About To Kill a Mockingbird
Starting in late September, readers can pick up a free copy of To Kill a Mockingbird and a ten page Readers's Guide from the NEA at the library or at special Big Read events. Electronic copies of both the novel and Reader's Guide (PDF) are available.
The Reader's Guide for Harper Lee's To Kill a Mockingbird provides context for the novel, including a profile of Harper Lee, and a history of the Jim Crow, or pre-Civil Rights, American South. A list of discussion questions and complimentary works are provided.
Below is the Introduction from the Reader's Guide.
Reader's Guide - Introduction
Harper Lee's To Kill a Mockingbird begins at the end. The novel opens with the adult Jean Louise "Scout" Finch writing, "When he was nearly thirteen, my brother Jem got his arm badly broken at the elbow." By the time Jem finally gets around to breaking his arm more than 250 pages later most readers will have forgotten they were ever warned. This echoes the way the whole book unfolds-in no special hurry, with lifelike indirection. Nothing happens all by itself. The book's two plots inch forward along parallel tracks, only converging near the end.
The first plot revolves around Arthur "Boo" Radley, who lives in a shuttered house down the street from the Finches and is rumored to be some kind of monster. Scout, Jem, and their next-door neighbor Dill engage in pranks, trying to make Boo show himself. Unexpectedly, Boo reciprocates their interest with a series of small gifts, until he ultimately steps off his porch and into their lives when they need him most.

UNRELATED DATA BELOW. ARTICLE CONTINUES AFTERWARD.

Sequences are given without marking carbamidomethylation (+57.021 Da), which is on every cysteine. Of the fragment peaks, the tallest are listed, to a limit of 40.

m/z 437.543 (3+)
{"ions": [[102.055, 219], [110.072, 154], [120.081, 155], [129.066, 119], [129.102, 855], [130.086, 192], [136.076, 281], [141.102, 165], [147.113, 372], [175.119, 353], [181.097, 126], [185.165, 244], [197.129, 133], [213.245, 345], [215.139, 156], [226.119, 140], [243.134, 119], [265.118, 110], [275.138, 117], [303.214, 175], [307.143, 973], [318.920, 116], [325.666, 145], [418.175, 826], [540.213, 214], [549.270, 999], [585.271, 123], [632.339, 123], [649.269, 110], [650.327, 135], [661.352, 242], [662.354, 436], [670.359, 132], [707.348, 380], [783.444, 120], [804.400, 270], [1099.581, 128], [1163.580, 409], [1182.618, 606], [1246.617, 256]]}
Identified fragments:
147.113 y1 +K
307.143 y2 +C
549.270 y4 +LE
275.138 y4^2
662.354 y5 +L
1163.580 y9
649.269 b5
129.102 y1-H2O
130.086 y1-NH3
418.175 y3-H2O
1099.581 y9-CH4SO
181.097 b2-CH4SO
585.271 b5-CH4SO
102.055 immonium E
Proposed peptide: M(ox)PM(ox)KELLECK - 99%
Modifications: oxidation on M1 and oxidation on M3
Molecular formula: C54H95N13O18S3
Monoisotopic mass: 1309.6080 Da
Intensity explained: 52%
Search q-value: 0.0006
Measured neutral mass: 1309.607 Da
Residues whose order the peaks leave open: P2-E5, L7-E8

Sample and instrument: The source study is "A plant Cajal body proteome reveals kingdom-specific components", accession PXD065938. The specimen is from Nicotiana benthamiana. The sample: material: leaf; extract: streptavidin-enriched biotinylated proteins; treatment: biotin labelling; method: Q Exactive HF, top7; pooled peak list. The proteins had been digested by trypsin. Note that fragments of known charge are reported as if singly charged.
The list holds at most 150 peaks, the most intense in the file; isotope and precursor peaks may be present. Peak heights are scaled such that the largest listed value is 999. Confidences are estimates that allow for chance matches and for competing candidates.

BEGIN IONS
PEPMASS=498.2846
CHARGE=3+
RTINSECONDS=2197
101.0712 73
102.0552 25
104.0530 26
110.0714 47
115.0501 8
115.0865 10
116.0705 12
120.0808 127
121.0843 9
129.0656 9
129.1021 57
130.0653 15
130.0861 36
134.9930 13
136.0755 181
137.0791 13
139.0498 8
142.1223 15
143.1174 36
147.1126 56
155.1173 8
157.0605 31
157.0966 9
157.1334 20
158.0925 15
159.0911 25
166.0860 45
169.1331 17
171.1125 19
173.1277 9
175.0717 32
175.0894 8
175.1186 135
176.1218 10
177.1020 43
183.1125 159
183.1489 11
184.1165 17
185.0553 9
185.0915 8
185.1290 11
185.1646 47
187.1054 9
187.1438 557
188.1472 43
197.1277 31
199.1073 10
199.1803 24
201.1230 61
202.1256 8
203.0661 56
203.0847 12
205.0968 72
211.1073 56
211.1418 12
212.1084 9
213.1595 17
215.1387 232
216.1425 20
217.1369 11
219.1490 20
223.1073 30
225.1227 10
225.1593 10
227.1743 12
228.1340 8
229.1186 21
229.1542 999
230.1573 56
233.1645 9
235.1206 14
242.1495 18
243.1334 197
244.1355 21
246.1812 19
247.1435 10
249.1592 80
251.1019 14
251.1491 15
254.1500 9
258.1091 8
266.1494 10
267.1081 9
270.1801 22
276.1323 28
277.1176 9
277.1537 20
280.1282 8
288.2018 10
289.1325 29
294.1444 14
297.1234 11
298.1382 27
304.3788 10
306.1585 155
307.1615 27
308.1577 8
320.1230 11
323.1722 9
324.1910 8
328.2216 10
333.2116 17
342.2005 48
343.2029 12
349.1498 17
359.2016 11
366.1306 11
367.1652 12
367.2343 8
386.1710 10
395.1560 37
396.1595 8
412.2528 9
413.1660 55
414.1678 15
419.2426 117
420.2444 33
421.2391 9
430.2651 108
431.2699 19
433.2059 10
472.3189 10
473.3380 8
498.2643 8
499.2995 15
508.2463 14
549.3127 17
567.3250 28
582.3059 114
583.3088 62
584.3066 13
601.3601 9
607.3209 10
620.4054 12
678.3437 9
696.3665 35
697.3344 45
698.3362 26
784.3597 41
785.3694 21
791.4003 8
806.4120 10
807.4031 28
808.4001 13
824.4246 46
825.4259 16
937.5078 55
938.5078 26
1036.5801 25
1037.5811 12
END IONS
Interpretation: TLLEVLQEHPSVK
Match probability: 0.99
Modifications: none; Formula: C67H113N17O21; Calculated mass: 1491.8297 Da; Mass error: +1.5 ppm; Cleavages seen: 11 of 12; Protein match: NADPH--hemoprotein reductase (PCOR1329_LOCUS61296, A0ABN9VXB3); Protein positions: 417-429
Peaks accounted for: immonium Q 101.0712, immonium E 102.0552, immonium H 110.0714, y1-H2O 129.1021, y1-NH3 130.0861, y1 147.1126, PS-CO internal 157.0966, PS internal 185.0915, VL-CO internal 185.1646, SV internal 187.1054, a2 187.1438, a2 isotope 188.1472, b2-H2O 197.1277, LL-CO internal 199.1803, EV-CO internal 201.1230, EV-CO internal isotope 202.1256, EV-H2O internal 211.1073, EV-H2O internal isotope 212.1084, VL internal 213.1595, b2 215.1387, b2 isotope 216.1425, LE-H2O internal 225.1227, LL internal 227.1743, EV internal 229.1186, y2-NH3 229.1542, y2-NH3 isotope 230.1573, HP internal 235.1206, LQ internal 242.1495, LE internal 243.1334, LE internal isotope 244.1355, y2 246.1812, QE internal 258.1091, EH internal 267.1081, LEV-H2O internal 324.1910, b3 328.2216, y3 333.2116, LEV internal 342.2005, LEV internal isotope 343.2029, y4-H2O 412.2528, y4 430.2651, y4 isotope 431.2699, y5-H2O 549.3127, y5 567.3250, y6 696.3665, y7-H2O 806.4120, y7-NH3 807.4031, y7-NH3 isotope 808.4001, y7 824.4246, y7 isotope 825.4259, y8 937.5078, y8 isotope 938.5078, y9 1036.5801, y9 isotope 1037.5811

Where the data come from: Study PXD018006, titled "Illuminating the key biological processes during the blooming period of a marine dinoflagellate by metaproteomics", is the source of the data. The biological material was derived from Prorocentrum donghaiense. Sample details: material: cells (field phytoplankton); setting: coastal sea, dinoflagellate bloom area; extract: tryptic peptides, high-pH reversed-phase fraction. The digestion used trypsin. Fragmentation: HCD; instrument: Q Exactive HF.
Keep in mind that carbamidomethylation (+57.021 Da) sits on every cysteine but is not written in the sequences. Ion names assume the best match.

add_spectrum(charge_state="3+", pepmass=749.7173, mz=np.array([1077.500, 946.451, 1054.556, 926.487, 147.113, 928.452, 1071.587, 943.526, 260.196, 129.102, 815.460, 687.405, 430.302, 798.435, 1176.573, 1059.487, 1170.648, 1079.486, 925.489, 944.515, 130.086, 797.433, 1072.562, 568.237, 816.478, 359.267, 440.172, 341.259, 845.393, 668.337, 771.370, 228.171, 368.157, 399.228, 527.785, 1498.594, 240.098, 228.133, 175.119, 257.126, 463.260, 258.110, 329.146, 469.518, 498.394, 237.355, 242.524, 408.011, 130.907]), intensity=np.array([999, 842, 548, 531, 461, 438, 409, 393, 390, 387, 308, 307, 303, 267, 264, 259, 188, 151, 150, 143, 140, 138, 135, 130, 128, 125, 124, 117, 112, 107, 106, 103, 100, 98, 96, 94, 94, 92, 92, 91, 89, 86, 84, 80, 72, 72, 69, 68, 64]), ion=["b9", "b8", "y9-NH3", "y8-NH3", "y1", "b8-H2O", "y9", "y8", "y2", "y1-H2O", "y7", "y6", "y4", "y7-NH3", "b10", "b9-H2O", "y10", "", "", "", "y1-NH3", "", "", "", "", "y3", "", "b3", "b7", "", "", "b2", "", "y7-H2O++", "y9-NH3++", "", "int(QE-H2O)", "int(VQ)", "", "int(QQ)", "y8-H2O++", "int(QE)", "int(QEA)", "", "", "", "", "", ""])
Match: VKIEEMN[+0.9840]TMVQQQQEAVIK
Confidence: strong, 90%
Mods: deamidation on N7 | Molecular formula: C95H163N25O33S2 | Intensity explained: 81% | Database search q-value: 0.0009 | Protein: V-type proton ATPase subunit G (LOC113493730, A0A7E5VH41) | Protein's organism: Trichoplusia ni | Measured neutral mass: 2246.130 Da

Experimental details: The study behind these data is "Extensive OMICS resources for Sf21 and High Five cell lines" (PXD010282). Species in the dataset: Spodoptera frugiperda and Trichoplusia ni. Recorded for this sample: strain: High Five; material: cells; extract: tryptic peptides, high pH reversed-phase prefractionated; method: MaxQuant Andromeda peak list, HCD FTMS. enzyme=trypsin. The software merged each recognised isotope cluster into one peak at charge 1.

The second story concerns Scout and Jem's father, the attorney Atticus Finch. The local judge appoints him to defend a black man, Tom Robinson, who is falsely accused of raping a white woman. Atticus suspects he will lose the case, but he faces up to the challenge just the same, at one point heroically stepping between his client and a lynch mob.
Along with its twin plot lines, To Kill a Mockingbird has two broad themes: tolerance and justice. Lee treats the first through the children's fear of their mysterious neighbor. She illustrates the second with Atticus's courage in defending Robinson to the best of his ability, despite the racial prejudices of their small Southern town.
Tying the stories together is a simple but profound piece of advice Atticus gives Scout: "You never really understand a person until you consider things from his point of view... Until you climb inside of his skin and walk around in it." By the end of the novel, Scout has done exactly that-guessed at the pain not only beneath Tom Robinson's skin, but also under that of her neighbor.
Source: NEA Big Read